Home Articles & Features How to get best value from your business innovation budget

How to get best value from your business innovation budget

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Newcastle-basded Omni Strategic works with organisations on innovation management and technology commercialisation projects. Here’s their overview on how to achieve business innovation success without blowing the budget.

1. Prepare for 80% Budget Burn
With your sales and profit forecast and “Go” decision justified, you need to be prepared to spend the majority of your budget. Why? Succeed or fail, you will likely spend a minimum of 80% even if the project is stopped. Companies are always reluctant to “kill” projects underway if there is a glimmer of hope but getting the project from a development concept to a finished product can be the budget killing zone.

The answer is to manage a development in defined stages using a methodology such as Design for 6 Sigma, a quality management philosophy for converting customer need into tangible features and if needed, manufacturing or DEV specifications. This process designs out pitfalls before that new product, process or service can make a quality impact upon a customer.

With a structured path, risk is mitigated at each step and costs can be managed effectively. For example, engaging in cost effective Voice of Customer exercises using visual or 3D prototyping prior to major investment steps can get clear feedback on likelihood of customer uptake as well as more standard input into technical features. This sort of analysis also holds sway in the boardroom.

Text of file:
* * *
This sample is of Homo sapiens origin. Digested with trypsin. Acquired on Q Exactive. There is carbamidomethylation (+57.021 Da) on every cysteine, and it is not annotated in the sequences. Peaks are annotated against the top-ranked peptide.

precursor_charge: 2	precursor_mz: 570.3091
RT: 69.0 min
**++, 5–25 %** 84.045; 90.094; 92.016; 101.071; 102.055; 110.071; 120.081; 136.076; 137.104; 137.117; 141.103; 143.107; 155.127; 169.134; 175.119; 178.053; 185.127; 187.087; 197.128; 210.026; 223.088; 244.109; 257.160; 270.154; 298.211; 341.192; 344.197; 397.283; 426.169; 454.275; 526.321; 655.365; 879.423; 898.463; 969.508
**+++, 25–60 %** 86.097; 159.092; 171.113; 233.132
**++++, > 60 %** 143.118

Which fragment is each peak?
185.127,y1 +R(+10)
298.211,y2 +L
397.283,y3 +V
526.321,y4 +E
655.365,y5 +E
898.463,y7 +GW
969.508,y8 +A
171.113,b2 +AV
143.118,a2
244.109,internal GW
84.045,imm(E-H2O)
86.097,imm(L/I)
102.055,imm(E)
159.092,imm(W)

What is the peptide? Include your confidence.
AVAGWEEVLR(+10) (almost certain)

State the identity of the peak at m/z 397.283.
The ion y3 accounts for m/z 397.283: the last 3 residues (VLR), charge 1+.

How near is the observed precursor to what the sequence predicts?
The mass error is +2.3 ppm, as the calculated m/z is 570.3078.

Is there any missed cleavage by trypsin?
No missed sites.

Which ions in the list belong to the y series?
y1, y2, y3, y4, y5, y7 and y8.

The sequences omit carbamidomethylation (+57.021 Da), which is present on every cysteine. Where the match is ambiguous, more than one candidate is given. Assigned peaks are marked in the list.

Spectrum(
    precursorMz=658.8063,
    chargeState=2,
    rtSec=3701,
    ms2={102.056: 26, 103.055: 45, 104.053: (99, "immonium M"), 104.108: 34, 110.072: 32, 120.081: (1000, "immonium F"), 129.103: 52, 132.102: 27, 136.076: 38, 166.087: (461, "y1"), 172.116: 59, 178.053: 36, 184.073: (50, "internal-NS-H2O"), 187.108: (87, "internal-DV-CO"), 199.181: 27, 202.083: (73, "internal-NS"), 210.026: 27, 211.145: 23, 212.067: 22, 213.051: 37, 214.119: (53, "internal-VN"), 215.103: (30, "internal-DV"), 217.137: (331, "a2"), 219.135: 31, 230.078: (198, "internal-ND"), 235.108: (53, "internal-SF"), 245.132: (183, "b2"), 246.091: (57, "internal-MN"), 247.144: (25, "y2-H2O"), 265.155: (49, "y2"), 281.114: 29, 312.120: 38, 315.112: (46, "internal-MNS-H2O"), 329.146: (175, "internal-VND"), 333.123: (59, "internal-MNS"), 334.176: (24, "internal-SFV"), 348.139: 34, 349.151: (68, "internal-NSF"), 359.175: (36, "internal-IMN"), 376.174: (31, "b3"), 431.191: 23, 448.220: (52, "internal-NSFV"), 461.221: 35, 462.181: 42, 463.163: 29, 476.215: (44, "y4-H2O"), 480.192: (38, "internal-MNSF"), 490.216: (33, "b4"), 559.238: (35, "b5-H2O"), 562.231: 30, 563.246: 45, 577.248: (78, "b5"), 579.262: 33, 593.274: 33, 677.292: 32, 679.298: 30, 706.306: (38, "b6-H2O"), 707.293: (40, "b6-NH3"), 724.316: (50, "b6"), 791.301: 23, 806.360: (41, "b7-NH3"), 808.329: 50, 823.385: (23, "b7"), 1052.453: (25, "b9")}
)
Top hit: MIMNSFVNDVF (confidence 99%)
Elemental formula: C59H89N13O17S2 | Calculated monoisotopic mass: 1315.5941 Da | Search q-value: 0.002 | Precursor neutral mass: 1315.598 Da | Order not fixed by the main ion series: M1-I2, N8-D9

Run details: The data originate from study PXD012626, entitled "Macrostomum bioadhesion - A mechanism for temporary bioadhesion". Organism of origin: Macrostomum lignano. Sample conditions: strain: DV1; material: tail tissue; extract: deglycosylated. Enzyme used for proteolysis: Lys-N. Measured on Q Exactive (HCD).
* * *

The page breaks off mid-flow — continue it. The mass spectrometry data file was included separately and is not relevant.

2. Firm up the “Go” Decision
Businesses often consider themselves experts in their field and rightly so. Too often though, “Go” decisions are shortcut by persuasive arguments; “it’s only a venture with a partner”, “we have to take risks to compete” or “we can get some funding”. Before you know it, a project is underway with a life of its own. If your’e not in the critical risk game as an insurance broker, aircraft designer or perhaps a heart surgeon, your’e not even close to being a risk expert! That’s why we need data to support a defined innovation process which can risk manage the unknowns. If the underpinning justification is too light, question the “Go” decision, highlighting risks and fill the data gaps and review again.

3. Question the bottom line
Your salesmen want innovative products to sell and your technology teams need projects to keep them motivated. Sales and Product development working in harmony. A match made in heaven, right? Or, proceed with caution? It can be both. Why? No one has ever seen an internally sponsored feasibility study for a new product development that doesn’t show a positive sales and profit return! Try cutting the forecast by third. What do the numbers look like now? Would you invest in the 33% proposition?

4. Lever the innovation story
Innovation is a very, very positive thing to do. It shouts out that your company is going places and investing to create its future. The story helps you to attract new staff, win new customers and engage in new business conversations. That customer who would not let you through the door is now calling and your innovation press releases are enhancing your web SEO positions increasing inbound leads. Without knowing it, you have may have just substantially increased the Enterprise Value of your organisation. Innovation puts you on the map.

5. Don’t forget your core business
Many companies see innovation as a way to develop new and improved products and services that take them away from their core business. This “familiarity effect”, however, can lead to investments in projects with a high risk returns profile as they move away from their comfort zone into new business models, customer segments or unrelated technologies. If it doesn’t enhance or build on core activities, there should be a compelling reason why.